"Certainly I wouldn’t take it to the level of lives lost on the battlefield. This is essentially diplomatic brouhaha," he said.
"I think also that the content of these documents is a lot about the gossip and innuendo and the nuance ... and there are going to be a lot of embarrassing things that come out of these documents.
"There are be political repercussions of the way foreign leaders are going to read these documents. And in that sense, you're going to see people, ranging from have everyone from [Asif Ali] Zadari In Pakistan, to, I understand, Nelson Mandela of South Africa has had some bad swipes taken at him in these cables, the Saudi king ... "
Whatever the consequences for the US, Clemons said the leaks are highlighting the extent to which governments' reliance on secrecy has become so pervasive.
"To a certain degree I think the US government, and other governments, have a lot of burden in this themselves. They have classified so much and expanded official secrecy so much, that it's very hard now to discriminate between the kinds of secrets governments should be keeping, and those kinds of things that should be put out into the public.
"Governments have been trying to hide themselves from embarrassment. And I think that's what WikiLeaks is trying to create a market reaction to and trying to change."
According to Der Spiegel, which was granted early access to the files, the release will contain more than 250,000 cables and 8,000 diplomatic directives - mostly from the last five years.
The German news magazine took down its article summarising the data dump after publishing it briefly online.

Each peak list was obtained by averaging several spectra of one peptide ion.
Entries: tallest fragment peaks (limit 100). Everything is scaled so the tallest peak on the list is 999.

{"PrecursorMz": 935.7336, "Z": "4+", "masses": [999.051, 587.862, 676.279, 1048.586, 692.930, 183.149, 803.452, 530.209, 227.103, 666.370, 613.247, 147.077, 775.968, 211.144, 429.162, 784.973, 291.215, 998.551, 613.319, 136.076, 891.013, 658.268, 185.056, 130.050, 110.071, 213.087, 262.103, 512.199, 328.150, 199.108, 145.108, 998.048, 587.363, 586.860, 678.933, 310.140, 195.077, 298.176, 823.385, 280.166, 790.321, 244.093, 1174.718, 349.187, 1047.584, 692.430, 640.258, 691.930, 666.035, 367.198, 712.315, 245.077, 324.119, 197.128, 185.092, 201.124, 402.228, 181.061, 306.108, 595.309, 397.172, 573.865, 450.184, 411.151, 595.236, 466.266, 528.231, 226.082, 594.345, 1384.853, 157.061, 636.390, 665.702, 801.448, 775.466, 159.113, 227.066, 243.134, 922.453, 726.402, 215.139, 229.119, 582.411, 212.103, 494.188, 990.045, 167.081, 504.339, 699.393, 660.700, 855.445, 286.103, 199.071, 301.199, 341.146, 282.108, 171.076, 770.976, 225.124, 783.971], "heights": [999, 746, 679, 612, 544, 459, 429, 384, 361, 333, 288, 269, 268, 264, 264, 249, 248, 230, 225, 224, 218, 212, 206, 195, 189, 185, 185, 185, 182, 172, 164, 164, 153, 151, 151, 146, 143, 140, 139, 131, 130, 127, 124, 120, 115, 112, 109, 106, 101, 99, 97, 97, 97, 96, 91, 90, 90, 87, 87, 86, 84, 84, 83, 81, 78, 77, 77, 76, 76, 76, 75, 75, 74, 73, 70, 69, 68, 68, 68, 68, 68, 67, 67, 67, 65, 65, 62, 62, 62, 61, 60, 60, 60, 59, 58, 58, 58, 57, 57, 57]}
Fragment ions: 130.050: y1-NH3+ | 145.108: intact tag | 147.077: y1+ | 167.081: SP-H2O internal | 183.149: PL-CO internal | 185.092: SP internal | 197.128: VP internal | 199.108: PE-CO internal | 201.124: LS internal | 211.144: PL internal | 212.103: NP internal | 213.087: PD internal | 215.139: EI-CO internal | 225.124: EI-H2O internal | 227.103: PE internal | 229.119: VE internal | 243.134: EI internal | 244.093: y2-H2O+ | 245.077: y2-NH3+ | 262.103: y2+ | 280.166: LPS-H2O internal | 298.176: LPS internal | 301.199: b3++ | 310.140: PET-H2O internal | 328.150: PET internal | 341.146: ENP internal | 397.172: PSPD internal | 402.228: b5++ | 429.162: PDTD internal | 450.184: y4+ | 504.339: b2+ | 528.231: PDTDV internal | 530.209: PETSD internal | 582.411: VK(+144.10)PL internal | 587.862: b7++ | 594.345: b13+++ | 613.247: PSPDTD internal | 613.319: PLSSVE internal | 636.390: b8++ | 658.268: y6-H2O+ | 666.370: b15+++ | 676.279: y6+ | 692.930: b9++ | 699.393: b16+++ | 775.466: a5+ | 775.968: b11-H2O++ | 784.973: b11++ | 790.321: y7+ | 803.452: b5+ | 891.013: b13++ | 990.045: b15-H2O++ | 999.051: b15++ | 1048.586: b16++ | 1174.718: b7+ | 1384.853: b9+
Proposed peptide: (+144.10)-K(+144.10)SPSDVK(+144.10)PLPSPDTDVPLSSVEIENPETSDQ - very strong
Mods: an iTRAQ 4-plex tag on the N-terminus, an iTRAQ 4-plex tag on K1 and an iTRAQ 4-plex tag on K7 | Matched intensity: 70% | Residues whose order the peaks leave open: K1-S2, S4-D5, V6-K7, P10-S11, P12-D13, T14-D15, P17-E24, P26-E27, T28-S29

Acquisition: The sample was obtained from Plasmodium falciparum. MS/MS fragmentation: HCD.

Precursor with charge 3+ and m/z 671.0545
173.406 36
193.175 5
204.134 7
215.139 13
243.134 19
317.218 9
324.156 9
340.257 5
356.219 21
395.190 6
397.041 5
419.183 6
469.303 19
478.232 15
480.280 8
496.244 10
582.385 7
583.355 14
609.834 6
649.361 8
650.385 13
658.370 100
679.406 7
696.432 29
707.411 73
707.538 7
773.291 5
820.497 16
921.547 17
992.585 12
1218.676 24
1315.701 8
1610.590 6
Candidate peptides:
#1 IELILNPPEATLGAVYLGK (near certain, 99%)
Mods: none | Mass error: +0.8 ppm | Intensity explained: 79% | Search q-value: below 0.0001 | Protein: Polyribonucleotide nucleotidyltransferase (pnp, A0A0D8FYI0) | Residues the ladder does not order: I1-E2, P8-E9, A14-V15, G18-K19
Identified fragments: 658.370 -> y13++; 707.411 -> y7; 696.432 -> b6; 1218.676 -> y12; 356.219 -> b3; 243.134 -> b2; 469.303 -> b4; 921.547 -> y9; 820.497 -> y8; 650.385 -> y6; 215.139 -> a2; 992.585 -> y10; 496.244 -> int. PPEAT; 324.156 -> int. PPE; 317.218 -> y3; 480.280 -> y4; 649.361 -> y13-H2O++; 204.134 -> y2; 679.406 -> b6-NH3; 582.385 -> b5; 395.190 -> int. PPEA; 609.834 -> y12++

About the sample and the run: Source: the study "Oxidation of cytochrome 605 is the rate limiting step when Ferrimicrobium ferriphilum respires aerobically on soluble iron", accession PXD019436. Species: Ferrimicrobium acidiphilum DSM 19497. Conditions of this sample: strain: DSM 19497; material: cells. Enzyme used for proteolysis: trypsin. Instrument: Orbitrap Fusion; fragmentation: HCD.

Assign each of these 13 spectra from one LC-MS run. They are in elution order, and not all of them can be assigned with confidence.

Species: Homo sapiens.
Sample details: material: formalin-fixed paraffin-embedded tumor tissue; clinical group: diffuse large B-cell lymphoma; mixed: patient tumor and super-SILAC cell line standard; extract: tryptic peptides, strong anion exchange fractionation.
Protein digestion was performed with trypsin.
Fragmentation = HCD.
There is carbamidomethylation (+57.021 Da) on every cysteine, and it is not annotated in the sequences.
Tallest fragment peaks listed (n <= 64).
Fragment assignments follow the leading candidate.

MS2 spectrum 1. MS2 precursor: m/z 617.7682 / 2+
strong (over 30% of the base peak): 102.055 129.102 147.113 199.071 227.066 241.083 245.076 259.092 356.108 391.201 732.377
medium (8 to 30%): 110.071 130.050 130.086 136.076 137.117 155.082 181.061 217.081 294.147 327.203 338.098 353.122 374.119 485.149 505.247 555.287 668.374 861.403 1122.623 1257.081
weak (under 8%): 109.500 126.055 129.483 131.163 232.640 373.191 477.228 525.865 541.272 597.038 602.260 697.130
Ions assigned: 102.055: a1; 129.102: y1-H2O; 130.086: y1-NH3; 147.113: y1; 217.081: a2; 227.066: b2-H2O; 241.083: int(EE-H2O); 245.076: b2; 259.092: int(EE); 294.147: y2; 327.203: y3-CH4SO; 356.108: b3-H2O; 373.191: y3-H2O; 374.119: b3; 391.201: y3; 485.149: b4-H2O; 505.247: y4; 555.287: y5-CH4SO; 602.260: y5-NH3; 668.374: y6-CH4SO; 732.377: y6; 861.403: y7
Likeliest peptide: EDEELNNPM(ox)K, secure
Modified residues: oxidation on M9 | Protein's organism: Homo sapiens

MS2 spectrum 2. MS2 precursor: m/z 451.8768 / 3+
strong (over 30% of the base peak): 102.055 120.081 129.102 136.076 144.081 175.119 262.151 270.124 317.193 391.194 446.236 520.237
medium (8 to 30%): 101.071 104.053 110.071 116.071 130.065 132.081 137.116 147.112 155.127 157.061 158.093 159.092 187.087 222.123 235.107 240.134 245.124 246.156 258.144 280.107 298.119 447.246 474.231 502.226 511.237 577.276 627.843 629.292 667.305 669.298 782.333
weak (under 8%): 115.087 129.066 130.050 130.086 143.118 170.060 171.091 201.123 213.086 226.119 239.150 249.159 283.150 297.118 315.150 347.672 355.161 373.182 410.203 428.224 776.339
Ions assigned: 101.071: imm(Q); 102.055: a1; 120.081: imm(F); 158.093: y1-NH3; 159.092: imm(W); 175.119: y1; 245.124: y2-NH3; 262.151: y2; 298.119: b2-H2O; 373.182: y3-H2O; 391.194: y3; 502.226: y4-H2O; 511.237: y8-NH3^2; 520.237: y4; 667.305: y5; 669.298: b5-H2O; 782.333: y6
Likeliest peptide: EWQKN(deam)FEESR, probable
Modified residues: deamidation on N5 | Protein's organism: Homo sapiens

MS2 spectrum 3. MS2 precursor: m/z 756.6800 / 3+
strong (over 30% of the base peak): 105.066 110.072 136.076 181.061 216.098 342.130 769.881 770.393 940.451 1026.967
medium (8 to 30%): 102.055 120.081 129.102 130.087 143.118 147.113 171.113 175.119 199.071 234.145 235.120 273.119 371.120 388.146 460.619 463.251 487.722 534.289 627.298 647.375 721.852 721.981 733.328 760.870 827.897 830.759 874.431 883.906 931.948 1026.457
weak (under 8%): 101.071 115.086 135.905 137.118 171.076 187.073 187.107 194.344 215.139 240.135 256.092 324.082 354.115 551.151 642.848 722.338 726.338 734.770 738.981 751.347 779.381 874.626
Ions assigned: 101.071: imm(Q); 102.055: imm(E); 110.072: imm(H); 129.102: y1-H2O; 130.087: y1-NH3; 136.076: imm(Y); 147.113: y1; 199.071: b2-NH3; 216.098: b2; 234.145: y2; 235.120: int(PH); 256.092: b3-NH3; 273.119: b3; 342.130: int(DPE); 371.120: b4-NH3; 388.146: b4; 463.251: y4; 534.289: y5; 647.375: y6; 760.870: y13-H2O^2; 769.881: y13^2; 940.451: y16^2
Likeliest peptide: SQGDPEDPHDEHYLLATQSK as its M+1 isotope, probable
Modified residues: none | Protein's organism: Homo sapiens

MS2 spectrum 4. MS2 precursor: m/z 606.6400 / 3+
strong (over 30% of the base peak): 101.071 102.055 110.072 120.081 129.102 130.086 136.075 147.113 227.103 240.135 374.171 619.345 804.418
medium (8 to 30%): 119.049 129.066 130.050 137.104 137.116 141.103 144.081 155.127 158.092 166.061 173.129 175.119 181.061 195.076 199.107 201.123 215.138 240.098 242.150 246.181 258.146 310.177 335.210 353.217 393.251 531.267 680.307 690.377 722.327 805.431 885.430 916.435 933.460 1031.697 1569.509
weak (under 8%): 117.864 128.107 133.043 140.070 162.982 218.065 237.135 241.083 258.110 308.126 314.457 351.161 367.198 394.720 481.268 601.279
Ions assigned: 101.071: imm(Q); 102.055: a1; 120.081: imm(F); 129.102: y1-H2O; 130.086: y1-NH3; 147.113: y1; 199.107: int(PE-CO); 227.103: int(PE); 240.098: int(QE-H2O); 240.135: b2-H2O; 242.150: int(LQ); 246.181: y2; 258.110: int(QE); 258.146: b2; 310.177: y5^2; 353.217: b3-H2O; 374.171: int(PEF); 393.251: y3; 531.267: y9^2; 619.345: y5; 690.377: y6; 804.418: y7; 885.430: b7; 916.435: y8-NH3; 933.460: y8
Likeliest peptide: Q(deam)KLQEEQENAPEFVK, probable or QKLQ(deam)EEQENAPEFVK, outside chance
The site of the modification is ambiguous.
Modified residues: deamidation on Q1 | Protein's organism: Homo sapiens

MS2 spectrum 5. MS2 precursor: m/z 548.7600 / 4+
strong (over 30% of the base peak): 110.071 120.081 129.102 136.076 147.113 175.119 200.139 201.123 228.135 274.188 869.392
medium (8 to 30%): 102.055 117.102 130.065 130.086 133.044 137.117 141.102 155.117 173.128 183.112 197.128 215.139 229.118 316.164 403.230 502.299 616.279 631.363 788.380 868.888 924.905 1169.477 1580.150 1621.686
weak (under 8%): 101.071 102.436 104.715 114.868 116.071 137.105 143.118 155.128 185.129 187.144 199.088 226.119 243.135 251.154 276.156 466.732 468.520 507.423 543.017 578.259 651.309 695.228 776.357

In addition to Der Spiegel, The New York Times, The Guardian, Le Monde and El País are said to have been allowed to review the files beforehand.
According to White House sources cited by a correspondent of the US website Politico, none of the documents are classified as 'Top Secret'. But reportedly six per cent are listed as 'Secret' and 40 per cent as "confidential".
Al Jazeera's Mike Hanna, reporting from Washington, said the leaks are from correspondence "between US diplomats and between US embassies ... not what is said about enemies, but about [US] friends".
He said the files could include particularly sensitive information previously "well out of the public view" about US diplomats' perceptions of crises in Israel and Palestine.
Hanna said that US officials have emphasised how national security - not just public embarrassment - is at stake in the WikiLeaks release.
Less than five per cent of the files are about EU nations, according to OWNI, a French news site with a live blog covering the "StateLogs".